Using healthcare technologies can be dangerous. Here are the top 10 technologies that are predicted to cause problems in 2020.
· Using healthcare technologies safely requires identifying and addressing possible sources of danger from these technologies.
· To help institutions and providers do that, ECRI Institute’s Health Devices Group compiles an annual list of top 10 health technology hazards.
· The list, which follows, is based on investigations, tests, observations and literature reviews conducted by ECRI engineers, scientists and clinicians.
#10 Loose or missing fasteners in medical devices
· The nuts, bolts and screws holding together medical devices may not be exciting, but failing to maintain or replace them can have severe consequences.
· Devices can tip, fall, or collapse during use and cause injury or even death to patients, staff, and bystanders.
#9 Medication errors caused by dose timing discrepancies in EHRs
· Delayed or missed medication dosages can occur when the intended dose administration time differs from the time listed in the EHR-generated worklist used by the nurse.
· These errors can be reduced if the EHR’s order entry system prominently displays scheduled medication administration times, allows prescribers to easily modify that time, and includes a “now” option for medications that need to be administered right away.
#8 Performing MRI scans with incomplete patient implant data
· Patients undergoing MRI studies must be screened for implanted devices, since some implants can heat, move, or malfunction when exposed to an MRI’s magnetic field.
· However, information about patient implants is often scattered and hard to locate
· Healthcare facilities need to work with EHR vendors to create a place in the patient record where an implant list can be stored and easily accessed.
#7 Cybersecurity risks from connected home healthcare devices
· Network-enabled monitoring devices used in patients’ homes create cybersecurity risks, such as data flow interruptions and data breaches, with a resulting need to address them.
· Reducing these risks requires assessing a device’s security, both at the patient’s home and in the provider’s network, when the device is purchased and/or installed.
#6 Alarm/alert fatigue
· As the number of devices generating alarms and alerts grows, so too does the risk that a doctor will ignore them and not respond to a genuine emergency.
· Healthcare institutions need solutions that address all sources of distractions that create the potential for desensitizing doctors and cause them to miss truly important notifications that can lead to patient harm.
#5 Using surgical robotics in new procedures
· Surgical robots’ mechanical wrists offer surgeons benefits, such as improved dexterity and tremor reduction.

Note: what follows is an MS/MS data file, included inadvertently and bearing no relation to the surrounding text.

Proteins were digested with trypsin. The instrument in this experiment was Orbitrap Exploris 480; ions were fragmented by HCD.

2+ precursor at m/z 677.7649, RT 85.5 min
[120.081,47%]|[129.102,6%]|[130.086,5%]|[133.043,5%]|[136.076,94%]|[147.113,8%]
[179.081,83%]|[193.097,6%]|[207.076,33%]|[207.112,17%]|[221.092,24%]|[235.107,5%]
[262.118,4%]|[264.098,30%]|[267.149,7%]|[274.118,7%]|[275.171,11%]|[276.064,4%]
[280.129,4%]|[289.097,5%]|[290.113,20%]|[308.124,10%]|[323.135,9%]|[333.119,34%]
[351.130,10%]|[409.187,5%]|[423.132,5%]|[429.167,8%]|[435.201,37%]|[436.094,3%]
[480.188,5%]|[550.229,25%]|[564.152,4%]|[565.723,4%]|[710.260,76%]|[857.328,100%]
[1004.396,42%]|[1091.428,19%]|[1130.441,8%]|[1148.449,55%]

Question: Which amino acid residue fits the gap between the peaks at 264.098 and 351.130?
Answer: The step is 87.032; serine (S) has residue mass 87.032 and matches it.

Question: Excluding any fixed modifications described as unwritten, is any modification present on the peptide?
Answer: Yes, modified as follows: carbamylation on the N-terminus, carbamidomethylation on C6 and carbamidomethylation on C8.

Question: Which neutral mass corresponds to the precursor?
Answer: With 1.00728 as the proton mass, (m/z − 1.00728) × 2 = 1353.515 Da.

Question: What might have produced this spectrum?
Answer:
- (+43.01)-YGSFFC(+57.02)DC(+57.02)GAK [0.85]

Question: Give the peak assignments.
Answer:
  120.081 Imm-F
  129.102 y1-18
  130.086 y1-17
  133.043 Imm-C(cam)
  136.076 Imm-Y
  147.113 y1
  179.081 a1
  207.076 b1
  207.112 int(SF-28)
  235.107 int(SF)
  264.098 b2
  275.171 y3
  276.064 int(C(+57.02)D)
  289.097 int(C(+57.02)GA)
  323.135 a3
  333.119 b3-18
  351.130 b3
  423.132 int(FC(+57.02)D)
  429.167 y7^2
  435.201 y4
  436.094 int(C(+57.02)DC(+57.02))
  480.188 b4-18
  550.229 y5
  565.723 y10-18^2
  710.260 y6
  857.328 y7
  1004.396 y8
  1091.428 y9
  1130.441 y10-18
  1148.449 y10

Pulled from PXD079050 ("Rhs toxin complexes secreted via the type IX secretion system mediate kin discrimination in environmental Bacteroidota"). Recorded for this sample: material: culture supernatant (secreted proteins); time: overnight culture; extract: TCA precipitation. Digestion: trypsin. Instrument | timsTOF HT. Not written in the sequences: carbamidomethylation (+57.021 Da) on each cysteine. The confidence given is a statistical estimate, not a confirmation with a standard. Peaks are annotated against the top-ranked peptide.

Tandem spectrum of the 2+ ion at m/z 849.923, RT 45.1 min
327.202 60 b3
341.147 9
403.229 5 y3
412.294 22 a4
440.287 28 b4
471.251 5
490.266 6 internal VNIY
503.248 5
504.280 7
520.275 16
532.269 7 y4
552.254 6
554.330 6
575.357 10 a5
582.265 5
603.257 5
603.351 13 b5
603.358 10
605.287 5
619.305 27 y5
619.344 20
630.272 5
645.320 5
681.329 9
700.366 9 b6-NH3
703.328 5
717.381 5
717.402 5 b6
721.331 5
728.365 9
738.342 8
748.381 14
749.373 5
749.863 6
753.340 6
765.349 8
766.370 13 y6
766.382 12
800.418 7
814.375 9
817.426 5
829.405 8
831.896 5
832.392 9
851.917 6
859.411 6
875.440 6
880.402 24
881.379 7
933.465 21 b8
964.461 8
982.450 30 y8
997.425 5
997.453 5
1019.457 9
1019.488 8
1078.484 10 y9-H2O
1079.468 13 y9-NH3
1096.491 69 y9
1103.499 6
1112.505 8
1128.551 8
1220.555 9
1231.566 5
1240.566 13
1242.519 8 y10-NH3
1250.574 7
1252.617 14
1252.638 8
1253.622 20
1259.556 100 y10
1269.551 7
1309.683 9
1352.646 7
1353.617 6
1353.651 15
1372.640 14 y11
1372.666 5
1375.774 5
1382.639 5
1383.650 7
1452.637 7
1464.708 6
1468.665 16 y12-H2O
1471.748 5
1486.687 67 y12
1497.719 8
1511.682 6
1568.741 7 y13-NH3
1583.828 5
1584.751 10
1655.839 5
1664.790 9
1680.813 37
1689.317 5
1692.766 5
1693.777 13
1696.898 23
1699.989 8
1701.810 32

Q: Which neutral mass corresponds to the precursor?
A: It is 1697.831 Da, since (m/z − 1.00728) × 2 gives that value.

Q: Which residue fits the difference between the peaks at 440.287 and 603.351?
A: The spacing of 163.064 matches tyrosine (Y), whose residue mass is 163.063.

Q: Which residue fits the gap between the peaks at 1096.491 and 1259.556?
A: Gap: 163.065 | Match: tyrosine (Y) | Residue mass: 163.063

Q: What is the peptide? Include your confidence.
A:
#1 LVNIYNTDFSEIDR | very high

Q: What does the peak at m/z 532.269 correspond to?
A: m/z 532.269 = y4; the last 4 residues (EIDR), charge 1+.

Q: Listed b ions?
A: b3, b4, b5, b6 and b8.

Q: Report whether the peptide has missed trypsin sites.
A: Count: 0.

· But these systems also have drawbacks, such as possibly not providing tactile feedback on forces exerted on tissue, that can produce adverse outcomes.
· Healthcare institutions need to develop processes for approving the use of surgical robots in new procedures, and programs for training surgeons and OR staff for those procedures.
#4 Hemodialysis risks from home use of central venous catheters (CVCs)
· Many hemodialysis patients are treated via CVCs for longer than the recommended time period. Meanwhile, the federal government is encouraging increased home treatment for patients with kidney disease.
· In a home setting and without the presence of trained staff, the consequences of CVC problems such as clotting, infection, and air embolism can be severe.
#3 Infection risks from sterilization errors
· Insufficient attention to proper sterilization, especially in ambulatory care settings can expose patients to dangerous pathogens from contaminated instruments, implants, or other items.
· Prevention measures include designating a qualified staff member or contractor to support office infection prevention and control practices, and providing appropriate training for benchtop sterilizer operators.
#2 Insufficient safeguards for using point-of-care ultrasound (POCUS) equipment
· Many healthcare facilities lack proper safeguards for ensuring that POCUS users have the requisite training, experience, and skill to use it, leading to misdiagnoses and overreliance on POCUS when an examination by an imaging specialist is indicated.
· Solutions include proper training and credentialing for POCUS users, exam documentation, data archiving, and developing user protocols that conform to established exam guidelines.
#1 Misuse of surgical staplers
· While the rate of adverse events involving surgical staplers is low relative to their frequency of use, the consequences of misapplied staples or a staple line failing can be severe. They include intraoperative hemorrhaging, tissue damage, and unexpected postoperative bleeding, among others.